Himachal High Court directs police to take wandering mentally ill under protection

Shimla: Coming to the aid of mentally ill persons, the Himachal High Court has directed police stations across the state to take into protection all such patients who have been abandoned by society and are found wandering homelessly in inhuman conditions.

Treating a representation by Subash Kumar, a resident of Shimla into a public interest litigation, Justice Surinder Singh on Thursday expressed anguish about “why appropriate action for protecting the interests of the mentally challenged persons wandering in inhuman conditions in the street has not been taken so far” despite orders having been passed on 3rd June, 2011 by the principal bench in the case headed by chief justice Kurian Joseph.

Earlier, in response to a query by the courts registrar (vigilance) SPs of Shimla, Mandi, Kulu and Chamba had informed the court that 14 mentally ill persons roaming astray and in inhuman conditions had been located.

Citing the provisions of Mental Health Act, 1987, the court directed SPs to ask police stations to detain mentally ill persons within their jurisdiction and produce them before the nearest magistrate within 24 hours as per section 23 of the Act.

For getting the order implement, the court also made the Director General Police (DGP) a respondent in the case and asked for compliance within two weeks before listing the matter for 25 July.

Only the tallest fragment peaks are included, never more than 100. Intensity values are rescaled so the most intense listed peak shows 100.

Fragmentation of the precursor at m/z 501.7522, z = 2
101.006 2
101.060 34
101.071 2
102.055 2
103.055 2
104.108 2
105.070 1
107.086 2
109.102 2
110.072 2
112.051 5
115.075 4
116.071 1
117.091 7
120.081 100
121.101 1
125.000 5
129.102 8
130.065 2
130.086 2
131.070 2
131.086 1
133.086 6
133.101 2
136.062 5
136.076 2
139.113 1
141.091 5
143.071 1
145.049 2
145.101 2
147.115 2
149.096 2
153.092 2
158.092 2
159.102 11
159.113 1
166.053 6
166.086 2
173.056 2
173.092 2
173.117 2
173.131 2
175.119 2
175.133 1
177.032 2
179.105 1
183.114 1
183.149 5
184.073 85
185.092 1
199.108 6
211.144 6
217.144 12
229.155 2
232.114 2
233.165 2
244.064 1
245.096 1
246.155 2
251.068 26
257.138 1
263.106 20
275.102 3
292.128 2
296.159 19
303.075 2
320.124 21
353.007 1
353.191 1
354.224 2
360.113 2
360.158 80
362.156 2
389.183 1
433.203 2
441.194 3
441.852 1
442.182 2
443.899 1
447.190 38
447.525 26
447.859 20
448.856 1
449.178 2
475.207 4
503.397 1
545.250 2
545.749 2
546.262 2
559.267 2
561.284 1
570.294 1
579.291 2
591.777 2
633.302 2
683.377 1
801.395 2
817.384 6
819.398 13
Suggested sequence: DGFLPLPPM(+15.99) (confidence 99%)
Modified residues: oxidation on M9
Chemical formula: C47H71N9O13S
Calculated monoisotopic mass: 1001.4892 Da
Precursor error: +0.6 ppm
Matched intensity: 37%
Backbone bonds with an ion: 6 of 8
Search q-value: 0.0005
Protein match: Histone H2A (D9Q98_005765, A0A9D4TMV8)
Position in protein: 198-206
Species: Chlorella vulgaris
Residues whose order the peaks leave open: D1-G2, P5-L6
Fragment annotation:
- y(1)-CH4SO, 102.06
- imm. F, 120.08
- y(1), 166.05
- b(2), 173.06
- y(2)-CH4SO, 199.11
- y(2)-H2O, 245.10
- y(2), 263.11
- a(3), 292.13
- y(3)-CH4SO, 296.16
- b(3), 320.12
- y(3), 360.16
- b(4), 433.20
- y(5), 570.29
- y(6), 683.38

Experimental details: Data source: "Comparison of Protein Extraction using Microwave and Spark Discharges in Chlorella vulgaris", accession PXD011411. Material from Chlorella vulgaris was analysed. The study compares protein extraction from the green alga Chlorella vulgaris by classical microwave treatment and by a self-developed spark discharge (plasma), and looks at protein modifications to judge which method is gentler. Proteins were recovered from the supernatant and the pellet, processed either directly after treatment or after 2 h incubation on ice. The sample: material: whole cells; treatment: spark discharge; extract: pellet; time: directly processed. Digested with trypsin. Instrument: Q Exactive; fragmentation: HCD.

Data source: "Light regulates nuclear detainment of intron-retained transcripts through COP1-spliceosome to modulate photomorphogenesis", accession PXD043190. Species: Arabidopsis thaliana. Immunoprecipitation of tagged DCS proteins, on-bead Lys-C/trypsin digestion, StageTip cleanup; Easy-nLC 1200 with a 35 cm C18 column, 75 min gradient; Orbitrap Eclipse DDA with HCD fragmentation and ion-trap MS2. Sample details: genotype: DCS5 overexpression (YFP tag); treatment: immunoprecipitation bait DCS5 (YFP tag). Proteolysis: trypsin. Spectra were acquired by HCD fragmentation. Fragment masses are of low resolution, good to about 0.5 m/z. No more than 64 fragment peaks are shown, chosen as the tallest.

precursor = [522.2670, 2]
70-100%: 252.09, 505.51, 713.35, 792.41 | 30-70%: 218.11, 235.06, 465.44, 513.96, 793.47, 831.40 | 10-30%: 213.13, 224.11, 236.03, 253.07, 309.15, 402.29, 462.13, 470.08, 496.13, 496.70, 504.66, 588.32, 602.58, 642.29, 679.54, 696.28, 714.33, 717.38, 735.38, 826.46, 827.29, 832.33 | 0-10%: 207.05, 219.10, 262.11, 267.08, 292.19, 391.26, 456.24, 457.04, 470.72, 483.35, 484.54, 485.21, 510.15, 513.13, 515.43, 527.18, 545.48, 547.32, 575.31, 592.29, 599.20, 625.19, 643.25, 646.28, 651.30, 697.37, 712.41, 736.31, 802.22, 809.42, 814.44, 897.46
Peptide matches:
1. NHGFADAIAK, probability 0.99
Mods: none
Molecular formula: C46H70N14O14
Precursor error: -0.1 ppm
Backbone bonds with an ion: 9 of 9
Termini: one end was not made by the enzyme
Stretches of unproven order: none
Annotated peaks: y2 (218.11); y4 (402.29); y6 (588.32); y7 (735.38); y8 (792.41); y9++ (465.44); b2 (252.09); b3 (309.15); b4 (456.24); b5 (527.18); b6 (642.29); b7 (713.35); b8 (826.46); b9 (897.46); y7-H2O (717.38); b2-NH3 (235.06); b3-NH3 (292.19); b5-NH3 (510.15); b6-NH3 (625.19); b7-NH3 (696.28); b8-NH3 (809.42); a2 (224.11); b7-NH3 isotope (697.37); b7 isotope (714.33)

As Editor, Ravinder Makhaik leads a team of media professionals at Hill Post. Spanning a career of over two decades in mass communication, as a Documentary Filmmaker, TV journalist, Print Media journalist and with Online & Social Media, he brings with him a vast experience. He lives in Shimla.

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2 Comments

  1. says: PradeepR

    The order is welcome but it is bit disturbing to know that it takes a High Court order to draw our attention to something which a responsible society, why just police, should be takiing care of on ther own without being asked.
    Contribution of literature and text books in building apathy and derison towards the mentally ill (does calling them mentally “challenged” makes their situation any different?) is no less – which usually warn us against the “mad” and the “paagal”. A mentally ill person, who has lost his sense of identity, occasion, and place is an unhinged soul which needs to be rescued from the slippery slope of hell, hunger, disease and death. Instead, our books portray them as something to beware of and who are best abandoned, laughed at or dealt with pelting stones. It is only sad that we live in a society where even dogs are better treated than the mentally ill.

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